Matthew Payne, head of creative technology at We Are Social, explains how social media will make virtual reality mainstream
Virtual reality (VR) and real emotion: if ever there was a true dichotomy, this would seem to be it. But take a look at this Samsung video and it’s instantly apparent how virtual reality can be used to connect a husband and wife over a great distance, in real time, in a way that’s never been seen or experienced before.
This is an early indicator of the power of VR and social, and why we believe that social is the ‘killer app’ for VR – it’s what will make VR mainstream.
Here’s why. If you look at any successful innovation its success can be traced back to three foundations – science, imagination and commerce. All three things need to be in place, otherwise you’ll hear phrases like ‘it’s ahead of its time’ or ‘it’s a solution looking for a problem’. This formula is especially true of social platforms, so let’s look at the history of some of the big players.
Science – Facebook wasn’t the first social network but its technology was built on top of the foundations of established networks such as MySpace and Friendster. Also Mark Zuckerberg understood the human behavioural science. He knew what people wanted.
Imagination – Zuckerberg had the foresight to deliver a social network focussed on a niche he understood – students – and to design the user experience around relationships as opposed to self-expression.
Commerce – The commercial opportunity to access a global youth audience was so intense that Facebook’s founder was confident enough to show up to a VC meeting in his PJs and present a deck called “The Top Ten Reasons You Should Not Invest.”
Science – Digital video cameras had been around for a while and were now affordable to a lot of people. This, combined with broadband speeds increasing, meant that anyone could quickly and affordably upload content.
Imagination – YouTube’s founders imagined a world where everyone was a creator in charge of their own publishing channels.
Commerce – The commercial opportunity for brands to advertise against the most shared videos on the planet was so strong that Google coughed up big and early for the platform.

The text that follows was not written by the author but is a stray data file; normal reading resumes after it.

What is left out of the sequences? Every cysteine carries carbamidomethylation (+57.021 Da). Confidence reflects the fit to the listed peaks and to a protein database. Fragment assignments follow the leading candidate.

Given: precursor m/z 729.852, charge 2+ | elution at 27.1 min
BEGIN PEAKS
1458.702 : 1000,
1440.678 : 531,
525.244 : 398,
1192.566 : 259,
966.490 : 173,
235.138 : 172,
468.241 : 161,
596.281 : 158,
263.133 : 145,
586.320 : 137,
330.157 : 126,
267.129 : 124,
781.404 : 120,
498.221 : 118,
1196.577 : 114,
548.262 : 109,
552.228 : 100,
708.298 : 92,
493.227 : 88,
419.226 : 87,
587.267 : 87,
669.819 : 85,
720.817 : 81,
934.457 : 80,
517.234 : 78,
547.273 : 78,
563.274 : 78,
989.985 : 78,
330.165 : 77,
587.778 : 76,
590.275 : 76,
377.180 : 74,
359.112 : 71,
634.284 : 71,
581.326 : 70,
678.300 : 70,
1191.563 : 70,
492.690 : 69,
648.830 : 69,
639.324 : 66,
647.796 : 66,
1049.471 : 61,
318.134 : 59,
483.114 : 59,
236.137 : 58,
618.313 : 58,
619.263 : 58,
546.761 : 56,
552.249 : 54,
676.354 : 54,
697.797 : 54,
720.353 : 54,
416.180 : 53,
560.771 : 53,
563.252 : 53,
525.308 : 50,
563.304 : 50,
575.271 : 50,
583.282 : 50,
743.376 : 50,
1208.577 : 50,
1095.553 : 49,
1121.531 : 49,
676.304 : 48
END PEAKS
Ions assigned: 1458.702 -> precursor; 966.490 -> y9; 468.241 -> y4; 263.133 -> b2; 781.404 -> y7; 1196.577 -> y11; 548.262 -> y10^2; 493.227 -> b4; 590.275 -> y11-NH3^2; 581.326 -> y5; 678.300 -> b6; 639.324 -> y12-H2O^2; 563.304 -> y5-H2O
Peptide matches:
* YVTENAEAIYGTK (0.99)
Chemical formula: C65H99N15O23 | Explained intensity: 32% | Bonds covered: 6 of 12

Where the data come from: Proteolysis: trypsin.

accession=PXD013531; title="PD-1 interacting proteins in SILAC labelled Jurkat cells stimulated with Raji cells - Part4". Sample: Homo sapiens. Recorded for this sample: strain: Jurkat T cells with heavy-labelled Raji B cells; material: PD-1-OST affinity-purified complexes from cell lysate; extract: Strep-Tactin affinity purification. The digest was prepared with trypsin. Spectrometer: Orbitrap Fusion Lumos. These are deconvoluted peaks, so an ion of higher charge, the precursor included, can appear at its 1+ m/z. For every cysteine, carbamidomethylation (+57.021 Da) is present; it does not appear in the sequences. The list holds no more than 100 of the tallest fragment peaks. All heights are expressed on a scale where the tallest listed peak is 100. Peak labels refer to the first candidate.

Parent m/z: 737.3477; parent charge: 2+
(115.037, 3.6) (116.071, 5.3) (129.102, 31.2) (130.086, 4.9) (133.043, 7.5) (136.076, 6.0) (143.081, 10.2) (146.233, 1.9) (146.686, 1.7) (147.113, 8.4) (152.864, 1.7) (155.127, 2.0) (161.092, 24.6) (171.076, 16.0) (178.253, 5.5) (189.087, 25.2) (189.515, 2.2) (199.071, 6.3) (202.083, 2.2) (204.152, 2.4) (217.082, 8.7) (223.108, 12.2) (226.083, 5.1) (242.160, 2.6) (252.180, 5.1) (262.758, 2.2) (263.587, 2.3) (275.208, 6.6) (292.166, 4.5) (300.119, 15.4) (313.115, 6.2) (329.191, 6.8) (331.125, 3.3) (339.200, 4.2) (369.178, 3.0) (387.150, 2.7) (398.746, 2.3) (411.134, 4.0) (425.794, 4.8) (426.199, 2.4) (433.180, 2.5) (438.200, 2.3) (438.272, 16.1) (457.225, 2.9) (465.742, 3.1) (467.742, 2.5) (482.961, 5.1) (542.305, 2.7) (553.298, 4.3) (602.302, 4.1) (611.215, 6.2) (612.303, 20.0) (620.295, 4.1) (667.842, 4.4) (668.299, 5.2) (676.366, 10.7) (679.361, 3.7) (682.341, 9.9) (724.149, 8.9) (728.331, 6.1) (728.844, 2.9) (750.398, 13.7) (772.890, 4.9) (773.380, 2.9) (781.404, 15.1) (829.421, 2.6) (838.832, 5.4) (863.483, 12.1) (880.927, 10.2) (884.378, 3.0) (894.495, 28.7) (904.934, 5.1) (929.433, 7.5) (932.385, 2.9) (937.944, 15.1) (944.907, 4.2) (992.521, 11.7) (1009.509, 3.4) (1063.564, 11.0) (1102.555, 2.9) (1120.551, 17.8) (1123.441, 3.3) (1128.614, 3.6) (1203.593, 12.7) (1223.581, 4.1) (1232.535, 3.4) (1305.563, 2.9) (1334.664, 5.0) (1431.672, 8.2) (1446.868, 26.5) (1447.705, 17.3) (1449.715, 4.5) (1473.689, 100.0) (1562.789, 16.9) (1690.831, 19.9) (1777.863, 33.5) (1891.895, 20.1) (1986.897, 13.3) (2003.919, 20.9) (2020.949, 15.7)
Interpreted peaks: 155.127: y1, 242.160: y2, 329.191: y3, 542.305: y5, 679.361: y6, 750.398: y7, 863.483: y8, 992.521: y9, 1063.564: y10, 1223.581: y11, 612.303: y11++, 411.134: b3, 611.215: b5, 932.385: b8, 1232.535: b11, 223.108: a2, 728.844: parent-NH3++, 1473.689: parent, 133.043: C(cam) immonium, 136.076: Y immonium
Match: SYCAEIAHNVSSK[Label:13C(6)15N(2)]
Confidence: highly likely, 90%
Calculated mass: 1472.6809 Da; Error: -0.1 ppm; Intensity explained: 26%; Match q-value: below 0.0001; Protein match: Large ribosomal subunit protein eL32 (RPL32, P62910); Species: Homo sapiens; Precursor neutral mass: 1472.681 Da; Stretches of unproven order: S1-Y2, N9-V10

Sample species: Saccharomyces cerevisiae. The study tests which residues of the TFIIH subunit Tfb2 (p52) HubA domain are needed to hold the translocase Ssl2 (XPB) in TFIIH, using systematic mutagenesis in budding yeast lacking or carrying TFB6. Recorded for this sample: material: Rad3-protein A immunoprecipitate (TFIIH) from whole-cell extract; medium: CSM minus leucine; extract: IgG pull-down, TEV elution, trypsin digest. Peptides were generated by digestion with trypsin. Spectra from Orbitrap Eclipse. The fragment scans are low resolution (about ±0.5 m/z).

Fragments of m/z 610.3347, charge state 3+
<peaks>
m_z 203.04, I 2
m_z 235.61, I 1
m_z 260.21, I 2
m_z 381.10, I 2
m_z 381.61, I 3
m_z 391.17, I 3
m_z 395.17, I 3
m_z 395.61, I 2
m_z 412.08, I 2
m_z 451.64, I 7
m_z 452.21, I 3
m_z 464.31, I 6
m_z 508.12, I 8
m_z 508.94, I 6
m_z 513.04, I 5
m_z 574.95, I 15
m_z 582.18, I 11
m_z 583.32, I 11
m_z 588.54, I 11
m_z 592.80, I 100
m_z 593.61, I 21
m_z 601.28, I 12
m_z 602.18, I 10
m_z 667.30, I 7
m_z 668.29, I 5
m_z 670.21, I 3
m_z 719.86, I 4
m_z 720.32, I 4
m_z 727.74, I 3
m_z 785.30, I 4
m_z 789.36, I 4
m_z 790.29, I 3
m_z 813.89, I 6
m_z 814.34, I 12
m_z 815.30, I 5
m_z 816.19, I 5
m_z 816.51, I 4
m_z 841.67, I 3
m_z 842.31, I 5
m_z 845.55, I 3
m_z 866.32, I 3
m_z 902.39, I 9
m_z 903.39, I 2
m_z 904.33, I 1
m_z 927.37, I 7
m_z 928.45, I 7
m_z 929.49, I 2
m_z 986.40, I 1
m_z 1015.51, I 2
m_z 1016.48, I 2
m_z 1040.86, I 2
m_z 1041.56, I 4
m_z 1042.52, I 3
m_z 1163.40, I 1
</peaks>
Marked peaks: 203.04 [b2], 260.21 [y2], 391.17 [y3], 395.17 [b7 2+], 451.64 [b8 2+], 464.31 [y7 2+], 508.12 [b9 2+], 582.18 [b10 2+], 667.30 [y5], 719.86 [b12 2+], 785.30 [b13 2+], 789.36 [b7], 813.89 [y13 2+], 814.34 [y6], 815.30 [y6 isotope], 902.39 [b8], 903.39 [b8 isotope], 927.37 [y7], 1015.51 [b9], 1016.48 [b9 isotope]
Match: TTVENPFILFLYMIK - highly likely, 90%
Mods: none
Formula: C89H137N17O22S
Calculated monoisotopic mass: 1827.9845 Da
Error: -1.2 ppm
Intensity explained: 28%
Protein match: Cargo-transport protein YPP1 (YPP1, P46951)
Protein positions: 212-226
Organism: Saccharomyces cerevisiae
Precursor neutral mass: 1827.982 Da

Science – Messaging apps were old news by the time Snapchat showed up, but like Facebook, Snapchat was able to stand on the shoulders of giants and build on what had gone before.
Imagination – The bright sparks at Snapchat had the insight to see that having all your social activity stored online forever wasn’t always good news. Like real life communications between friends was a moment and then it was gone.
Commerce – Snapchat unlocked a global teen audience that was moving away from Facebook and was looking for its own way to communicate with itself.
This science, imagination and commerce foundation is exactly mirrored in where VR is today. The technology has matured after decades of experimentation and development. The imaginative uses of VR are staggering and relentless and the commercial opportunity for Facebook to unite its billion+ users in a virtual experience is a brain melting concept. Bare that in mind when you think that in 2017, the revenue of virtual reality products is projected to reach 4.6 billion US dollars.
When Mark Zuckerberg bought Oculus he said: “Oculus Rift is really a new communication platform” and I agree. While there will be huge opportunities for gaming, movies and porn, the killer app for VR will be social because connecting with each other is a universal compulsion at the deepest neurological level.
Any technology which helps us to connect in a more effective way (like the successful social platforms) has a huge chance of being a world changing innovation. It’s something worth getting very excited about.